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Making the Potluck a Success in Today’s World

I love potlucks! I love the different foods you discover. Cooking for a wider group leads to cultural exploration as well as to closer human connections.

Sadly, in my community, these gatherings are happening less and less. The idea of a potluck sometimes causes people to groan. “It’s so much work!” one friend says. “I can’t cook,” says another. Organizers are increasingly concerned about dietary restrictions, from the need to supply low-cal vegan dishes to requests for gluten-free breads or desserts.

Can we reinvent the potluck so it can work in today’s busy, ingredient-conscious world? 

Fortunately, there are alternatives to the hidden rules that haunt today’s potluck. Here are some suggestions:

Share the traditional duties of the host.

In the traditional potluck, the host offers his or her home, coordinates the food mix, and is responsible for cleanup. In addition, the host often provides the main dishes, especially if few other people are willing to bring them (which is often the case). To lessen the burden of responsibility, consider assigning the following tasks to different individuals:

  • Offering a home or venue for the potluck
  • Coordinating the food and assuring there is balance among the dishes and enough food for everyone
  • Cleanup. 

 Allow flexibility in how people contribute.

In many communities, you can still count on people being giving and flexible, with potluck participants acknowledging that “somehow it just works out.” But in the Washington, D.C. metro area, where I live (and in numerous other places if my informants are correct), the following things are happening:

  • People are refusing to coordinate or lead a potluck, because they fear they won't get enough help. 
  • The potluck table has insufficient food or food that isn't nourishing enough for a meal. This may be partially due to the economy. At one potluck I attended, three-quarters of the table was desserts. At another, the table was empty after the first 10 people served themselves.
  • In my own experience, I’ve found that those participants who are less well-off, who are immigrants, and/or who are good cooks tend to bring most of the food—and pay for most of the ingredients. Their generosity is wearing thin. Or, put differently, their generosity is still active—but is this really fair?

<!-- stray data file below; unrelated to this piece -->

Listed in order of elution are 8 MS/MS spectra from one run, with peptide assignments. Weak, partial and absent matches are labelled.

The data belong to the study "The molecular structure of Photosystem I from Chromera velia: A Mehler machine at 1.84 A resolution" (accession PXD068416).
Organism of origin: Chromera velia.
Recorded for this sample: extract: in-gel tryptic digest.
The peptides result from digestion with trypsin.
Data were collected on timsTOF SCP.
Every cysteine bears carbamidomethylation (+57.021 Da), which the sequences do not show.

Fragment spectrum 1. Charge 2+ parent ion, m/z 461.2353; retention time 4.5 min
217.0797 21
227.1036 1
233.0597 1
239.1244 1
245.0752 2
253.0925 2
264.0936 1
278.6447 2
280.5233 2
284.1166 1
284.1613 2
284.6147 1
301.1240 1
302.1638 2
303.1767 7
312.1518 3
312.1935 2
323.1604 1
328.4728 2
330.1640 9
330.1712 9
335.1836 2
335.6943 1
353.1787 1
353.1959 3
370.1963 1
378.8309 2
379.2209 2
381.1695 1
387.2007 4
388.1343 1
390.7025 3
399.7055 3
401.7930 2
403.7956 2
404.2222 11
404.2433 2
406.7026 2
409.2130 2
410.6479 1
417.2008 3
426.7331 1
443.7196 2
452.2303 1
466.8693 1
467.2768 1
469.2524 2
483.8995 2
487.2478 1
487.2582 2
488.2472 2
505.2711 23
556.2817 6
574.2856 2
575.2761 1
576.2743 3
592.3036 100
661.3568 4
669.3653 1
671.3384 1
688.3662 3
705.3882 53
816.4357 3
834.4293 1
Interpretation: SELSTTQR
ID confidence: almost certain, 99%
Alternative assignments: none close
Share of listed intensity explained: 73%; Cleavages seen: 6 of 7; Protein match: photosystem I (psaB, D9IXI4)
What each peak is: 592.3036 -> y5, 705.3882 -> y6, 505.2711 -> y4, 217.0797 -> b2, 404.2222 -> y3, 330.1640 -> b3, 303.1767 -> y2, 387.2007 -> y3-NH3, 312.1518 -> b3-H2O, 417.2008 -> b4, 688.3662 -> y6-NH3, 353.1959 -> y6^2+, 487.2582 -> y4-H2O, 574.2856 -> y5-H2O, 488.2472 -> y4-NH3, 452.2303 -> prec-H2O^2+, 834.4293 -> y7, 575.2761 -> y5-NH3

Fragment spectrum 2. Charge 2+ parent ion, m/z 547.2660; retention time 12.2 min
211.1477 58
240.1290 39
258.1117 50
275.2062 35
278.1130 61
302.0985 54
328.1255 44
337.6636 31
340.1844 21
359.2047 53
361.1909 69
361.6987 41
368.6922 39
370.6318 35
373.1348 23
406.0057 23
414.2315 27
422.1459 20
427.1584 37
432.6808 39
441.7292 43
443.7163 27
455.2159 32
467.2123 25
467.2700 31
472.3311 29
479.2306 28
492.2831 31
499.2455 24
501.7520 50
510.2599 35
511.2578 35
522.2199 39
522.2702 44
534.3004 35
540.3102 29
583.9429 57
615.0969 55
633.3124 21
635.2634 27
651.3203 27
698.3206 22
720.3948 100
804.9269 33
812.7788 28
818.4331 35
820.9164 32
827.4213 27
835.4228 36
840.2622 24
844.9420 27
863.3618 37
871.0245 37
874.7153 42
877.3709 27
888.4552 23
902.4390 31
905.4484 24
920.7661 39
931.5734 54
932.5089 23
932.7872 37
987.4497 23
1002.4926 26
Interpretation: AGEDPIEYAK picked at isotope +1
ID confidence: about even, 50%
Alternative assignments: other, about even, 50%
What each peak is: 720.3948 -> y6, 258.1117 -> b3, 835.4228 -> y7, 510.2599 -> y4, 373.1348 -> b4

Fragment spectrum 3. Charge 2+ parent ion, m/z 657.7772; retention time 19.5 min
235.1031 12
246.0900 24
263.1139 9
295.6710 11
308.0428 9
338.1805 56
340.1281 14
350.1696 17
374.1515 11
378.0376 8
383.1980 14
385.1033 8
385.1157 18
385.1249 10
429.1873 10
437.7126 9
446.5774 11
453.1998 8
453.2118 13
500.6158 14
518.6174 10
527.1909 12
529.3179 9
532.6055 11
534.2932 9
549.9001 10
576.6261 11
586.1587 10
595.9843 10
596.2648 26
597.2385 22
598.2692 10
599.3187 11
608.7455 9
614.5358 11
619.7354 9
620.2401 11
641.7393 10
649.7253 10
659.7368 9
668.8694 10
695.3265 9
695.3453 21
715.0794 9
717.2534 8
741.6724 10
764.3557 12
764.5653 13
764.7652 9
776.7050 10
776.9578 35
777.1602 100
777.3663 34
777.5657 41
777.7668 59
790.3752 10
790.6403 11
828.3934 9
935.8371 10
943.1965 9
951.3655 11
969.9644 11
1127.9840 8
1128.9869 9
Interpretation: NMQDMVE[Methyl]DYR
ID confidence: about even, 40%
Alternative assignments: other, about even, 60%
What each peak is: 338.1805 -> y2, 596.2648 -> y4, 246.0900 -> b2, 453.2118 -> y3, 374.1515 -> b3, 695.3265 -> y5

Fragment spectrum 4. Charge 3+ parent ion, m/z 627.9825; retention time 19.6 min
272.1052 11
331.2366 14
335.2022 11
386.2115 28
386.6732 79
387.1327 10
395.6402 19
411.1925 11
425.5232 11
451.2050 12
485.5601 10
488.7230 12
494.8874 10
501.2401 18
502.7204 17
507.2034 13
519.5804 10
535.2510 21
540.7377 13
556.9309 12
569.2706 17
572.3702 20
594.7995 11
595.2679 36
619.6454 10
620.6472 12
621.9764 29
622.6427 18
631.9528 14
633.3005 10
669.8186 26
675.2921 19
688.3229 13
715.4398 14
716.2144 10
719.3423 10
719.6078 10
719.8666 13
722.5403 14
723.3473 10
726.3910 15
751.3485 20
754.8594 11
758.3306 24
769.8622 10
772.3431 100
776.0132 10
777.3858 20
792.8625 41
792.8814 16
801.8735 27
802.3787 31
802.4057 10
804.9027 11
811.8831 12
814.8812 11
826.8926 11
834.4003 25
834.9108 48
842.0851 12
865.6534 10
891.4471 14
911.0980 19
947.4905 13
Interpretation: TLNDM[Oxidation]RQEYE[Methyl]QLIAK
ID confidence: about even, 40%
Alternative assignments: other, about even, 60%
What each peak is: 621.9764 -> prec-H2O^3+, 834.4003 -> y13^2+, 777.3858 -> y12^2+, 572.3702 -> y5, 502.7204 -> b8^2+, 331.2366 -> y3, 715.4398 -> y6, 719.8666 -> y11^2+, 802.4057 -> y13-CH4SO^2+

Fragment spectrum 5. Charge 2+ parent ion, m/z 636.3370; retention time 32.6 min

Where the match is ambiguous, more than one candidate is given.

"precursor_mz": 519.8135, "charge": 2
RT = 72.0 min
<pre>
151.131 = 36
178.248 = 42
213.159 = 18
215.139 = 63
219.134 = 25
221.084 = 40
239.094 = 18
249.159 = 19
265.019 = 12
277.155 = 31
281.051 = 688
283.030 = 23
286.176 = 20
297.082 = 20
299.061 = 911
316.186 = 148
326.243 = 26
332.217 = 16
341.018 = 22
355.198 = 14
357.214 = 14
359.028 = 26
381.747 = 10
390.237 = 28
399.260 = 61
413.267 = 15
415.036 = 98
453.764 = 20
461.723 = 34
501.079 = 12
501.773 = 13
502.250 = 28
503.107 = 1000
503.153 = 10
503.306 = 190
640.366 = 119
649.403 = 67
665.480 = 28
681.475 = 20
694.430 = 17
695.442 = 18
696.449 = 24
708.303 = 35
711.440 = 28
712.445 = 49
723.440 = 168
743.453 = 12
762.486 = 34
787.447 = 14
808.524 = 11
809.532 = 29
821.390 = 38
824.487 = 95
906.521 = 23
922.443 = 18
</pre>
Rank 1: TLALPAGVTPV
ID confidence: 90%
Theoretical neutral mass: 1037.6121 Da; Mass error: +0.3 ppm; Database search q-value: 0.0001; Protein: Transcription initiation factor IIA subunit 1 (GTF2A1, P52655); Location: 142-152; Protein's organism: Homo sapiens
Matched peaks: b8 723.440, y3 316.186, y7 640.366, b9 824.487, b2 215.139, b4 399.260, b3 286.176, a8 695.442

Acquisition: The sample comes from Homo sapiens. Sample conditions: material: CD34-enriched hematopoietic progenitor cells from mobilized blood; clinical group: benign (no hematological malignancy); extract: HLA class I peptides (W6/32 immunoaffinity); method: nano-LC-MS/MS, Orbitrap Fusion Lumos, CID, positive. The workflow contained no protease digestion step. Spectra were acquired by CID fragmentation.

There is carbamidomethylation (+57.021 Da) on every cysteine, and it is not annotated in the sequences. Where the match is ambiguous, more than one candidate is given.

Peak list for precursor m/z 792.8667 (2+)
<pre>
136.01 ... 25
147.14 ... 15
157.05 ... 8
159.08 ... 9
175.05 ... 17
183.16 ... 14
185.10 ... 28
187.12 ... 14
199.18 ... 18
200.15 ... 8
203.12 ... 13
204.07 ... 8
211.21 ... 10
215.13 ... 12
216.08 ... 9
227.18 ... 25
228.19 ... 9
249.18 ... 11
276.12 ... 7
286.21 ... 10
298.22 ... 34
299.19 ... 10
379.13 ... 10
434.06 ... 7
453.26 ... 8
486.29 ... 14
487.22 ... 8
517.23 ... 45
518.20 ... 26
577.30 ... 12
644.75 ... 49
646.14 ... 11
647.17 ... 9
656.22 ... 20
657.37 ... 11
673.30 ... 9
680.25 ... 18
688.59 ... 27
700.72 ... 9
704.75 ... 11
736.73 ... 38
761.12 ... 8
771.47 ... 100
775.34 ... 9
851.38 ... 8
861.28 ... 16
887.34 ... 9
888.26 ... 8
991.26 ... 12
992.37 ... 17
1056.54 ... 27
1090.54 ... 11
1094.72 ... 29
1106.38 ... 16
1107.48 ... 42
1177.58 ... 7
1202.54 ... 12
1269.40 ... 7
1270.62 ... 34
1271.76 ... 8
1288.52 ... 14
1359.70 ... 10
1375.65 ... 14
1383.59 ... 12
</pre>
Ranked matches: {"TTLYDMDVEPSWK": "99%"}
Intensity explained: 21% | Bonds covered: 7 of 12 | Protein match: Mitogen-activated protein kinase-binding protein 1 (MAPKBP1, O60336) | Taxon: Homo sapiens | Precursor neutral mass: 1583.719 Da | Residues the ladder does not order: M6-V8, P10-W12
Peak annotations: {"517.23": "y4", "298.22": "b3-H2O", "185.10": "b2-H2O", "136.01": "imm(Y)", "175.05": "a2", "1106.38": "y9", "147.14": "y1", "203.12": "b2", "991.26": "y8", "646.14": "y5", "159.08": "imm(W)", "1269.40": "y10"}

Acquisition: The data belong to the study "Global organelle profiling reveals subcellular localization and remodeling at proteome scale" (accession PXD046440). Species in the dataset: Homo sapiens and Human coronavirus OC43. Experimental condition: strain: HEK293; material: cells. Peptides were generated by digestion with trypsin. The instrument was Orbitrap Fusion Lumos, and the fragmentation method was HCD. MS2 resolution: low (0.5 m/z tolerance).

• People turn down potluck invitations because they don’t want to cook or can’t afford the ingredients of the dishes they're expected to bring.
  • Women are still bringing the bulk of main dishes (!?!?!?). Yes, I stand by that observation.

Here are some suggestions to make potlucks work again:

  • If you’re the person leading the first potluck of a group, go ahead and do the traditional hosting job mentioned above. After everyone has had a good time and says they want to do it again, describe the steps you actually took to create the event. Suggest dividing the work and see if people are willing to take it on.
  • Excuse people from bringing food if they have other potluck responsibilities, such as cleanup or coordinating the event.
  • Allow people to make a financial contribution and offer that money to the people who make the main dishes to buy ingredients.

Request, but do not require, that potluck contributors list the ingredients in their food.

Food allergies are on the rise. Many people have strict eating protocols such as vegan diets, gluten-free diets, and religious restrictions. Because these individuals need to know the ingredients in the food they eat, they may avoid potlucks where the content of dishes isn’t clear.

Unfortunately, listing ingredients can be difficult. Some creative cooks aren't reliably aware of each item they put in the pot. They worry about making a mistake. People who bring takeout food might not know most of the ingredients.

Requiring people to list ingredients may exclude some people from participating. But it’s a good thing to encourage. You may also want to announce that it’s okay to bring your own special food and participate in the potluck without partaking in the rest of the dishes.